The use of the phrase "running to stand still" dates to at least to the 1920s and 1930s. It comes from the image presented in Lewis Carroll's 1871 children's novel Through the Looking-Glass. Since the album and song's release, use of the phrase seems to have increased. Between 1851 and 1986, the phrase occurred four times in The New York Times; from 1987 to 2009, the phrase has occurred ten times (not counting mentions of the song itself). The phrase occurs many more times in Google News archive searches from 1987 on (excluding those to the song itself) than from 1986 and before. The phrase has been used in connection with drug addiction and closely related issues a number of times, including in academic papers and in New York magazine's description of the heroin-centric 1993 Irvine Welsh novel Trainspotting.
Future music video director Dave Meyers wrote a movie script to the song while a film student at Loyola Marymount University. The 2004 first-season episode "Running to Stand Still" of the U.S. television series Desperate Housewives was named after the song. It featured the Lynette Scavo character resorting to taking her children's ADD medication in order to cope with the overwhelming demands of her domestic life. A fifth-season episode of the U.S. television series One Tree Hill, itself named after a U2 song, was called "Running to Stand Still".
By mid-2000s, the Ballymun towers were in the process of being torn down, and the Ballymun area was the target of a €1.8 billion regeneration scheme intended to create a self-sustaining community of 30,000 people that would be more successful than the original 1960s plan. Despite their failure as housing, the towers had left a long cultural legacy, of which "Running to Stand Still" was the first and perhaps best-known exemplar; the link between the towers and the song was mentioned in some tourist books about Dublin. Former towers residents were not always happy with the song. Lynn Connolly, whose 2006 memoir The Mun: Growing Up in Ballymun detailed her raising there in the 1970s and 1980s, readily acknowledged the problems there and also wanted to get out at the time. But she later came to realize that there had been much that was good at the towers – in terms of a collective wit among residents and a helping sense of community – which had been ignored by the media. She thus wrote, "regardless of what U2 say in their song, 'Running to Stand Still', there was certainly more than one way out." In a newspaper interview, Connolly suggested that the song might have had a deleterious effect: "It doesn't take a lot of imagination to picture an unemployed person, living alone in a flat in Ballymun, listening to that song and agreeing with what their hero was saying." She further noted that some websites erroneously state that Bono grew up in Ballymun itself, and said, "Perhaps it gave him a sort of street-cred to associate himself with the estate he could see from his bedroom window in nice, safe, respectable Cedarwood Road in Glasnevin."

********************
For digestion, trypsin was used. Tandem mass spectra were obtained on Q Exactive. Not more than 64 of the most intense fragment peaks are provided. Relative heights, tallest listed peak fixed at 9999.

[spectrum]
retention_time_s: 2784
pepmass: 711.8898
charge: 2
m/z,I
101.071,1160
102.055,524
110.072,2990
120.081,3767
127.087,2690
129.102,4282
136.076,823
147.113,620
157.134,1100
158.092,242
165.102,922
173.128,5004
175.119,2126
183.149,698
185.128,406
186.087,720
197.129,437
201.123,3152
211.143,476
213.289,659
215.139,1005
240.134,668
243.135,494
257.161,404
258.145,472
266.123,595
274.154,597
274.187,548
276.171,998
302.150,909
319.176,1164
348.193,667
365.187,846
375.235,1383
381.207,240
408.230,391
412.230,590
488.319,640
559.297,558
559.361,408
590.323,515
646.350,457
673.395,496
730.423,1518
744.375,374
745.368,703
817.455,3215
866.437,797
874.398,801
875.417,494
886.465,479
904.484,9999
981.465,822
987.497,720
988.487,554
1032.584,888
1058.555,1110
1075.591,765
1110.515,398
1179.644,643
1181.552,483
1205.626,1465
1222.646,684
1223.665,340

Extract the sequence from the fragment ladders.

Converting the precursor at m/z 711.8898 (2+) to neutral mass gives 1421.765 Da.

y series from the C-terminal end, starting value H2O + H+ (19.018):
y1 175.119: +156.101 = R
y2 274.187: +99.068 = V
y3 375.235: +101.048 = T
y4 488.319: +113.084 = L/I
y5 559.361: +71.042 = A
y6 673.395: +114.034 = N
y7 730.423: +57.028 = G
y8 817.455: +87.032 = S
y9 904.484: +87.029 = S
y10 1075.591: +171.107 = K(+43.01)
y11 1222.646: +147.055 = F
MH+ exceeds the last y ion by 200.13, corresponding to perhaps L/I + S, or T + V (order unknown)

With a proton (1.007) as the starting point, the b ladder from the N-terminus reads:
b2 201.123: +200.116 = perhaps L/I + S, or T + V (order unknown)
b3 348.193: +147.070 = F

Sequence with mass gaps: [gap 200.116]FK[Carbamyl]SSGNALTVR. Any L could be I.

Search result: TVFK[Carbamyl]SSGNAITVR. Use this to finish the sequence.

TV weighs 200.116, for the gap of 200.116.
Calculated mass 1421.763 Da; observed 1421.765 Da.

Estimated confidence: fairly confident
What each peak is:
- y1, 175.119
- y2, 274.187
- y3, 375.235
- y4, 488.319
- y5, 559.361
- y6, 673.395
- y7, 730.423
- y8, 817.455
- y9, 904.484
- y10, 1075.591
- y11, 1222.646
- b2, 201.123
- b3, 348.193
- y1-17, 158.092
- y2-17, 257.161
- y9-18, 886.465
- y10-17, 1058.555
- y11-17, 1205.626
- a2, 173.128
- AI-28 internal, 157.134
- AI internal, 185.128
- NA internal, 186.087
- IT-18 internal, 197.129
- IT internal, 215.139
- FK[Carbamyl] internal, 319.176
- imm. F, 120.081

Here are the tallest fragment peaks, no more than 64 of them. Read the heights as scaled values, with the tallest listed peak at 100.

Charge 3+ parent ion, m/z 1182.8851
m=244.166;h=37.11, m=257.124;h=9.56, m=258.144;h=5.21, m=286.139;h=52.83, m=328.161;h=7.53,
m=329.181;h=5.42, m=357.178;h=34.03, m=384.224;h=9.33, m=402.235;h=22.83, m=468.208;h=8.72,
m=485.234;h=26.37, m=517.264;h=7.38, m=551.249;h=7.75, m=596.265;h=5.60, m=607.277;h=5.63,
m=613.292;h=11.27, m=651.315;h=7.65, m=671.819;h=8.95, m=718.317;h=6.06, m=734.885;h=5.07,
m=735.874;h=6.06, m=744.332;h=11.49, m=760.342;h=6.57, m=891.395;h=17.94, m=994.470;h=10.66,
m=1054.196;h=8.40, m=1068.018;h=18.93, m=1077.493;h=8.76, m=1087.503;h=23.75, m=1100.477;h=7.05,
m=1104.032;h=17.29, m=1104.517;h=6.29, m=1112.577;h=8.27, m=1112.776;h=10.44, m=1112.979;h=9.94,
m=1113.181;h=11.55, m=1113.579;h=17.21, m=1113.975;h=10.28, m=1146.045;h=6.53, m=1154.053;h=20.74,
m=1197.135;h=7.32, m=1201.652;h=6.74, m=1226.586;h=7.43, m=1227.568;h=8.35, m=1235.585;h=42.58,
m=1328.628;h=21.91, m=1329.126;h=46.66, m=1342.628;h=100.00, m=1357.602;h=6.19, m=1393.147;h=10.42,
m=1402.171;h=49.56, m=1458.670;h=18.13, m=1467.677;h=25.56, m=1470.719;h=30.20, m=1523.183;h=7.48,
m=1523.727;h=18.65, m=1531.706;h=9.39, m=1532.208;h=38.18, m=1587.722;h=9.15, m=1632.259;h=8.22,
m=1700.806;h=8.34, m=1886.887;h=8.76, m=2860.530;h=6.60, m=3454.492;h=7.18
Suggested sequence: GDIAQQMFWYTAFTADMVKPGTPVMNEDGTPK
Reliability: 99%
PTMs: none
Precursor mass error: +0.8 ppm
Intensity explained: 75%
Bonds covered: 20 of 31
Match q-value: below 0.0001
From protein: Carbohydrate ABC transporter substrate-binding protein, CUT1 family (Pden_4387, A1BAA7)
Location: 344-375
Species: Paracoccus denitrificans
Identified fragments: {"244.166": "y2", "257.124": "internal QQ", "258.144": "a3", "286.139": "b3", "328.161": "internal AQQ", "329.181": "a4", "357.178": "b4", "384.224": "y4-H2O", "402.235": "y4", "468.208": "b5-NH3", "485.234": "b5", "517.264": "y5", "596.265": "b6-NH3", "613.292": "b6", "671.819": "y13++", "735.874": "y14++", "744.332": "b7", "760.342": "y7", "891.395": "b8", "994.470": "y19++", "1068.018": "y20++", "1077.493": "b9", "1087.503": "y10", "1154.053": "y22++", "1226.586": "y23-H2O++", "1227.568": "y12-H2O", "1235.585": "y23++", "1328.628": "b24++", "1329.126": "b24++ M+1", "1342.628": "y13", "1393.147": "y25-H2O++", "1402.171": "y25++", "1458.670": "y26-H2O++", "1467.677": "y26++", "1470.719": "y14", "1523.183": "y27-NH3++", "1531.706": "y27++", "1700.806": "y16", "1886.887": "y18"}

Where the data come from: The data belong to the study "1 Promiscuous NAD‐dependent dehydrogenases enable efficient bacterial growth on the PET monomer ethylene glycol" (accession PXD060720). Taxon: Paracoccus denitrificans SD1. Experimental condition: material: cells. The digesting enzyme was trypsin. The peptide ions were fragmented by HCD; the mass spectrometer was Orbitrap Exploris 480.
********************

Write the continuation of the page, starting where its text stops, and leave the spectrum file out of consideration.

The Ballymun area was still so associated with "Running to Stand Still" and the drug problem of the time, that local backers of the regeneration went to pains to point out the recent progress. A Bono remark that it was dangerous to walk in Ballymun at night found a good deal of publicity. A fansite listing U2-related Dublin area sights in 2004 mentioned Ballymun's connection to the song, cautioning, "do not go here on foot – this is a bad area". U2's official website noted that the area was much changed now; Bono himself said "he's very proud to come from the Ballymun area"; the fansite subsequently modified its listing and said an on-foot visit to Ballymun was warranted.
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- Drake (1922), p. 6; "As the Red Queen found, in Alice in Wonderland, it takes a lot of running to stand still – to keep from backsliding"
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This may sound very much like running to stand still, ...
- Carroll (1871); "[after Alice has run herself to exhaustion without going anywhere] ... said the Queen. 'Now, here you see, it takes all the running you can do, to keep in the same place. If you want to run to get somewhere else, you must run at least twice as fast as that!'"
- See this search result in the Times archives, done 1 November 2009. Of 18 hits, two are duplicates and two refer to the song directly. Four are before the song's release, ten after.
- Based on Google News archive searches done 1 November 2009: 14 hits from 1986 and before, 753 hits (less 262 that include "U2") from 1987 onward. Unlike the New York Times results, however, these are undoubtedly influenced by a greater number of recent newspaper issues being included into the Google archive.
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I'm doing what we refer to as 'I'm running to stand still'.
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It can feel like running to stand still.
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Everyone in the book is running to stand still; ...